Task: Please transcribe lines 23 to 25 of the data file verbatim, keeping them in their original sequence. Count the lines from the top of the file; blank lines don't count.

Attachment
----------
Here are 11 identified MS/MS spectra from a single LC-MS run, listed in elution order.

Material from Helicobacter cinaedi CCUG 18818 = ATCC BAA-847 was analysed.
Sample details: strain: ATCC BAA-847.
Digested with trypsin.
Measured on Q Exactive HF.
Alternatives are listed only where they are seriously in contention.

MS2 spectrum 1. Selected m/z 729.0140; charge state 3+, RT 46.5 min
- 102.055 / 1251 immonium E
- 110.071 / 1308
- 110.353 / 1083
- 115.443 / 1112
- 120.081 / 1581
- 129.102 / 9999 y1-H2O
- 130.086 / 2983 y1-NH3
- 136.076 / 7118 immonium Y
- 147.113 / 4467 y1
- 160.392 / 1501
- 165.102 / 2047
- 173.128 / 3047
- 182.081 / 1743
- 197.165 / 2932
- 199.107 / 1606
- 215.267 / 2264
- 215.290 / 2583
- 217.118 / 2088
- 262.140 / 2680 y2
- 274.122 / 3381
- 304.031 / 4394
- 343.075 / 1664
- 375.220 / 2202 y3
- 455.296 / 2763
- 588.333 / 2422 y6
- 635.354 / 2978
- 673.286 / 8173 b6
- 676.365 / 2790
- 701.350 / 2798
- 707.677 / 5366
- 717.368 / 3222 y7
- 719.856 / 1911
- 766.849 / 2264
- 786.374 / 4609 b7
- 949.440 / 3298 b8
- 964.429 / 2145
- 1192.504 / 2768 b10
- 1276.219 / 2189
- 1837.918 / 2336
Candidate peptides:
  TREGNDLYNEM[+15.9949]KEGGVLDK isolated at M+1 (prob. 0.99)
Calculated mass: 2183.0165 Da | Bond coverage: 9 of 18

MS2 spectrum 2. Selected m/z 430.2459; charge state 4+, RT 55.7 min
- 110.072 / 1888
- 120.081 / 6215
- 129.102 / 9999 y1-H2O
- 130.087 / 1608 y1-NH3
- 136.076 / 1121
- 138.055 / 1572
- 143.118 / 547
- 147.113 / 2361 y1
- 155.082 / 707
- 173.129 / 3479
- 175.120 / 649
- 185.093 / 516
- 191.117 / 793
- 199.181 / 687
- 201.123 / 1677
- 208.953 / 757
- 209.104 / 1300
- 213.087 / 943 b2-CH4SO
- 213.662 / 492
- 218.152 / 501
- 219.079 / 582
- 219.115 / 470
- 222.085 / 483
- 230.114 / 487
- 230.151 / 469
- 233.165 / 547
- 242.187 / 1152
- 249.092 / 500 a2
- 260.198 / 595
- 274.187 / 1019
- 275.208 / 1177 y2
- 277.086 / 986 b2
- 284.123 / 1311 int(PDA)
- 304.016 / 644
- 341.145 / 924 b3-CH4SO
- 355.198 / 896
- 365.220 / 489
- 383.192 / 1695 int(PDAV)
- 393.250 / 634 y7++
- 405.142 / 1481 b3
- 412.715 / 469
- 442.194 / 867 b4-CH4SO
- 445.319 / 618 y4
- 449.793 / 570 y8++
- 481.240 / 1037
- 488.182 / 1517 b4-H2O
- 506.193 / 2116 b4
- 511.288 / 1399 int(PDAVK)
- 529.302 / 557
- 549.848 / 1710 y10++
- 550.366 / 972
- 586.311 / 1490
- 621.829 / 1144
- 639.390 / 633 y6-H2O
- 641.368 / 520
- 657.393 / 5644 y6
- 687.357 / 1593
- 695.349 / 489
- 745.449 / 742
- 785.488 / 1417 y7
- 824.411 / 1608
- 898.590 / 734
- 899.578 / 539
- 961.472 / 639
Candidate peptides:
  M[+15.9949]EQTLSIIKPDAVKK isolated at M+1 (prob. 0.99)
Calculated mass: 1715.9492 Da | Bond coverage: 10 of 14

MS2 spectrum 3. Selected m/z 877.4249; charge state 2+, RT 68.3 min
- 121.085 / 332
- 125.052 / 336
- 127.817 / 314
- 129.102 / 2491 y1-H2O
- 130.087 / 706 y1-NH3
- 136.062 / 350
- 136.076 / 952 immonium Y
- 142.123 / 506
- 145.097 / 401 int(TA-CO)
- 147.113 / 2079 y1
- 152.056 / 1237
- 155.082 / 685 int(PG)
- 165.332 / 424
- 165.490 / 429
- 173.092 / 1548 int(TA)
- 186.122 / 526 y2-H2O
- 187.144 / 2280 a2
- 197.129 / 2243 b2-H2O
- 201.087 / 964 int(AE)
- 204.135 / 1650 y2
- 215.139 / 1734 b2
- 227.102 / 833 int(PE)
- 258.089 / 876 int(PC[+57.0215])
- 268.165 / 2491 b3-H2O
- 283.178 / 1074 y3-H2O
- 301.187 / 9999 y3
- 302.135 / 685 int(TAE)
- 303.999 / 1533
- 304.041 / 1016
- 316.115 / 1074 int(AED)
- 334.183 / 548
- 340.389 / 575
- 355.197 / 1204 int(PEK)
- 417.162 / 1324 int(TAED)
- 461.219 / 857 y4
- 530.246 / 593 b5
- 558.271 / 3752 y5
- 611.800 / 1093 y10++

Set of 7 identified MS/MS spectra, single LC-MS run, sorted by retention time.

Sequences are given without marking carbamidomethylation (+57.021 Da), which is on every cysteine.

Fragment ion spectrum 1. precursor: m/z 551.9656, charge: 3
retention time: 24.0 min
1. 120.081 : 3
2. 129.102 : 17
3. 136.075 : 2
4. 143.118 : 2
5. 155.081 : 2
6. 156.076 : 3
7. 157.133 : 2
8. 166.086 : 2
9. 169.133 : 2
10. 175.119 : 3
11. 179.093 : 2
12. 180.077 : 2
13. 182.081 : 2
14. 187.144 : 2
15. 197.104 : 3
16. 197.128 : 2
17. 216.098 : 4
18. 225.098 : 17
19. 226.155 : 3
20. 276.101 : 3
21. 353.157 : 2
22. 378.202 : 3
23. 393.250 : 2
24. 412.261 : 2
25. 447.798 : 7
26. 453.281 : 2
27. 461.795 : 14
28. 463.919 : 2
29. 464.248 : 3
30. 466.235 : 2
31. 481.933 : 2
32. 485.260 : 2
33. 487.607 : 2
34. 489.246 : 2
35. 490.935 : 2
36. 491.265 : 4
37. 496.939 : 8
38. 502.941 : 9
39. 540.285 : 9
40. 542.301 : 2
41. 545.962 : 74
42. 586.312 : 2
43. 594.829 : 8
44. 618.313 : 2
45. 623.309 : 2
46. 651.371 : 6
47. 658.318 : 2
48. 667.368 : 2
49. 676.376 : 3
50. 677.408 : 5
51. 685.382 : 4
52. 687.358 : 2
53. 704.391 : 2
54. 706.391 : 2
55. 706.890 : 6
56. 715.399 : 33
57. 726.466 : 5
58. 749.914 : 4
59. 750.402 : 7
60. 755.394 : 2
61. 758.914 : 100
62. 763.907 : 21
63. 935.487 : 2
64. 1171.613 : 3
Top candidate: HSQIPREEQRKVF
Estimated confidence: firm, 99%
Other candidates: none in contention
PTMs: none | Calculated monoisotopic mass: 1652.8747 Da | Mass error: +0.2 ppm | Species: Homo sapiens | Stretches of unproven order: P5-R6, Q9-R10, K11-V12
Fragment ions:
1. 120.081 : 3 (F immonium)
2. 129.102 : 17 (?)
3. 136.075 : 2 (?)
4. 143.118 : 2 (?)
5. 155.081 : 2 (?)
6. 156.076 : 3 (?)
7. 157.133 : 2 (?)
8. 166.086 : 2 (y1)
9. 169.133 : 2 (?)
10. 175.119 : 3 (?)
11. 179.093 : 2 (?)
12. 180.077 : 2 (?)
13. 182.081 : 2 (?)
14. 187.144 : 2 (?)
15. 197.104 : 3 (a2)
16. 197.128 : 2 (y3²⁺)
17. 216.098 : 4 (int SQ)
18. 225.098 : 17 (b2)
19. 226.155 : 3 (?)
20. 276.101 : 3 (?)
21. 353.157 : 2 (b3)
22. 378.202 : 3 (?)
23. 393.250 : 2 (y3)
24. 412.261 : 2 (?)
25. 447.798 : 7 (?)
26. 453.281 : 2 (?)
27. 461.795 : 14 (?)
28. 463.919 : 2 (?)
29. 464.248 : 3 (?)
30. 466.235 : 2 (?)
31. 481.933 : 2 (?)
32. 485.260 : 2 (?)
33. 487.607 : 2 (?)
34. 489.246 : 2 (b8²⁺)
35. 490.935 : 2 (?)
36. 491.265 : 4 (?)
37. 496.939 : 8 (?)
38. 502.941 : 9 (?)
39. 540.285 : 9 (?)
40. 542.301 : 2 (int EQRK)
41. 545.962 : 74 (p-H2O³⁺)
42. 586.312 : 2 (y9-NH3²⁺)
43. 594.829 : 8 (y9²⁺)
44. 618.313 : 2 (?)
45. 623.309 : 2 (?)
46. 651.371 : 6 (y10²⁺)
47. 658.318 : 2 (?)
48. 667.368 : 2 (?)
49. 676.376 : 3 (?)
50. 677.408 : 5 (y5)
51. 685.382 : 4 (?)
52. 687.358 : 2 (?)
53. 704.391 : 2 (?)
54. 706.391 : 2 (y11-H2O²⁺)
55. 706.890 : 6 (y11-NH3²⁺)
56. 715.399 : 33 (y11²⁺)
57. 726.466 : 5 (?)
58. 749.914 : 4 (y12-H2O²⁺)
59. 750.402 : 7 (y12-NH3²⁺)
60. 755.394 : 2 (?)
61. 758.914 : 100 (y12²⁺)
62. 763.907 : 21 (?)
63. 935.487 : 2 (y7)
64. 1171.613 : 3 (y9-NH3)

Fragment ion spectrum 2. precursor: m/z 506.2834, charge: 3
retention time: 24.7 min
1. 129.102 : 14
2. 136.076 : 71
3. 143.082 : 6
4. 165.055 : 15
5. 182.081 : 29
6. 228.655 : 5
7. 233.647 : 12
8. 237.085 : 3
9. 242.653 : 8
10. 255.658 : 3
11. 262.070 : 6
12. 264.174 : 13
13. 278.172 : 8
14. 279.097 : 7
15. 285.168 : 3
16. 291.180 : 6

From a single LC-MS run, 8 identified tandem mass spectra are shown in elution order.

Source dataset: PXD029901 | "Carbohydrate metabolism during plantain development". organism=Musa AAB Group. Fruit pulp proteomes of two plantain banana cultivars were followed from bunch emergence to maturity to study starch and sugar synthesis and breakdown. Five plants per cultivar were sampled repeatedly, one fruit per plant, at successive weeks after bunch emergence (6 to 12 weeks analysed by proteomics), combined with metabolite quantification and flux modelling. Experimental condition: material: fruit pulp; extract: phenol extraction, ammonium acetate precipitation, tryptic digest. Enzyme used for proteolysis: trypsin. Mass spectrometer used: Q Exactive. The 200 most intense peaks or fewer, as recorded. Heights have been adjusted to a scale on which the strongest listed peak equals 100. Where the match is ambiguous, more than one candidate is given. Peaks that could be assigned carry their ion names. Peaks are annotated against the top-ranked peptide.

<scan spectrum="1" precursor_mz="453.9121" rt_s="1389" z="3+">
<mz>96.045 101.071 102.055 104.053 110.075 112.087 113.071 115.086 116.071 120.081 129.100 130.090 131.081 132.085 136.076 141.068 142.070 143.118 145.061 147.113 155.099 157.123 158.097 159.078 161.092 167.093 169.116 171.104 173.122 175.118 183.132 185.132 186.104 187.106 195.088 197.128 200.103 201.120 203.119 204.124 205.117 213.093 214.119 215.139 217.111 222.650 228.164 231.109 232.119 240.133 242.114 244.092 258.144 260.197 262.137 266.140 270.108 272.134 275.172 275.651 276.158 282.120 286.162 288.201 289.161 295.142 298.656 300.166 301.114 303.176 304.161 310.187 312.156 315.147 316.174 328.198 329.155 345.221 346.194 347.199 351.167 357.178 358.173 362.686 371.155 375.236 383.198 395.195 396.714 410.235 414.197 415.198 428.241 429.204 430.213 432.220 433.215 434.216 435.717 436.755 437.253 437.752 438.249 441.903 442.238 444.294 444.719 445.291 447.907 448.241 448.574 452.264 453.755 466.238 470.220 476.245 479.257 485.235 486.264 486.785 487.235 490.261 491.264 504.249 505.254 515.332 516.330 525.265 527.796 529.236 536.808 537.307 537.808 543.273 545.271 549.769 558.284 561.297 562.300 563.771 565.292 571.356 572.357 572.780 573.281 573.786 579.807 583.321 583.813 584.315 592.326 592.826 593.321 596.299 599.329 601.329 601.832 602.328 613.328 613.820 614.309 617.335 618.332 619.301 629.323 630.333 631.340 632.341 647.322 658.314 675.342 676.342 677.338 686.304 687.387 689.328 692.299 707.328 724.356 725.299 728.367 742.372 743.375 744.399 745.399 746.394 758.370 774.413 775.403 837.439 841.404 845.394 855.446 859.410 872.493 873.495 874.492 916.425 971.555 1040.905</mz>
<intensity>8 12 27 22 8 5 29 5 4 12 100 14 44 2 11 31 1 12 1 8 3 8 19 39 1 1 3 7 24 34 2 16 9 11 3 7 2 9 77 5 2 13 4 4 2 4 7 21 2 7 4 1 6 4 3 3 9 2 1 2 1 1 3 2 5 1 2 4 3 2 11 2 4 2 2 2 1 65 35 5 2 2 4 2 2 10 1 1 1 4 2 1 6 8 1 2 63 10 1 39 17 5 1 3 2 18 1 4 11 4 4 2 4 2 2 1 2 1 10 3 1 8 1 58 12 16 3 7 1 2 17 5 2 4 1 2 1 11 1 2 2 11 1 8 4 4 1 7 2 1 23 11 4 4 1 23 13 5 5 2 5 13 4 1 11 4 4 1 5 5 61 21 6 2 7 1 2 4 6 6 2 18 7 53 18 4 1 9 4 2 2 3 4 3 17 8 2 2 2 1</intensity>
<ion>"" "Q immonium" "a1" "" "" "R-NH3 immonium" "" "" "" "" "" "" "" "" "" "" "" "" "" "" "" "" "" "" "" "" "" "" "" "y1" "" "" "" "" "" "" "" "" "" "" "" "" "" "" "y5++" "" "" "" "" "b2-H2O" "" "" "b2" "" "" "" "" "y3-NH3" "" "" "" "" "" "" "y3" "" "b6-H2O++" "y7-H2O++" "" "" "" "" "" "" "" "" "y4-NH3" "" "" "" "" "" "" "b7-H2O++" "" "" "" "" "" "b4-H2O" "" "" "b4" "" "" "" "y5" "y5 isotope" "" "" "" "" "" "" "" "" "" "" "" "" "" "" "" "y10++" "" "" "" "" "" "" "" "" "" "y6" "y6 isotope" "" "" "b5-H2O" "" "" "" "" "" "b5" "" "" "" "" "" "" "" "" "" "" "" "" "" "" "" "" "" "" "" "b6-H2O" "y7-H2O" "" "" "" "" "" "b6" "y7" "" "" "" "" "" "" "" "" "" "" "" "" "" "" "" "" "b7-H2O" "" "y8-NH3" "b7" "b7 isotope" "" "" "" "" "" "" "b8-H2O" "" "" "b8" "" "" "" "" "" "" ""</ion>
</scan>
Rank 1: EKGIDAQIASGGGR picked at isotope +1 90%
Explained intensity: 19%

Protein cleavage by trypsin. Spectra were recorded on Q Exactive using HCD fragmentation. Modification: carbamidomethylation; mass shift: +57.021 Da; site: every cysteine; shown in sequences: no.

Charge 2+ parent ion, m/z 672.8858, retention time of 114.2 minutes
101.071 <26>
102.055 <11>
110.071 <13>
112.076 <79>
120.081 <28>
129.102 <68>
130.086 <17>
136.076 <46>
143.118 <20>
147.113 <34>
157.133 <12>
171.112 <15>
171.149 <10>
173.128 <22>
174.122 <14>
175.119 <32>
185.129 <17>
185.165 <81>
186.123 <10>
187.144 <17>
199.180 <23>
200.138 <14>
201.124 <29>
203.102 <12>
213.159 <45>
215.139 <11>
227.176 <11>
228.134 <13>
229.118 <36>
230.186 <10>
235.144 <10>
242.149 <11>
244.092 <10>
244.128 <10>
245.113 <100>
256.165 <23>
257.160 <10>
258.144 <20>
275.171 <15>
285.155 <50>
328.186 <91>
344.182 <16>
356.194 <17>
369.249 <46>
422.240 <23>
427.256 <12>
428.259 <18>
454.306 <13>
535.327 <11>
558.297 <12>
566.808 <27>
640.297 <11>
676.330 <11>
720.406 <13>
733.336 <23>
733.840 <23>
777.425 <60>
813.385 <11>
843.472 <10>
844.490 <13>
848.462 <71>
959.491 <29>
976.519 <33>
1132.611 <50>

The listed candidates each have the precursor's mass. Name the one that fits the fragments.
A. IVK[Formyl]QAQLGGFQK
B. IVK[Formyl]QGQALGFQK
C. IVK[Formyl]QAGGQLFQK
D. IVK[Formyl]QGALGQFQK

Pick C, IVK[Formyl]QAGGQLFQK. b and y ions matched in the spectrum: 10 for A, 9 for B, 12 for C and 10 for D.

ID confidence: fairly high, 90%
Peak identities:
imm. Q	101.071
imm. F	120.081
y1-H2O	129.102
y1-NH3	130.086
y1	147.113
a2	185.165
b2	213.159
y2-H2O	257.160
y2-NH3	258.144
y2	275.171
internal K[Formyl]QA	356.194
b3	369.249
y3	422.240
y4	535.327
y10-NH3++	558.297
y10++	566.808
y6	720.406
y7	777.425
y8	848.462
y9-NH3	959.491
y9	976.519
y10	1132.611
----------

- 215.267 / 2264
- 215.290 / 2583
- 217.118 / 2088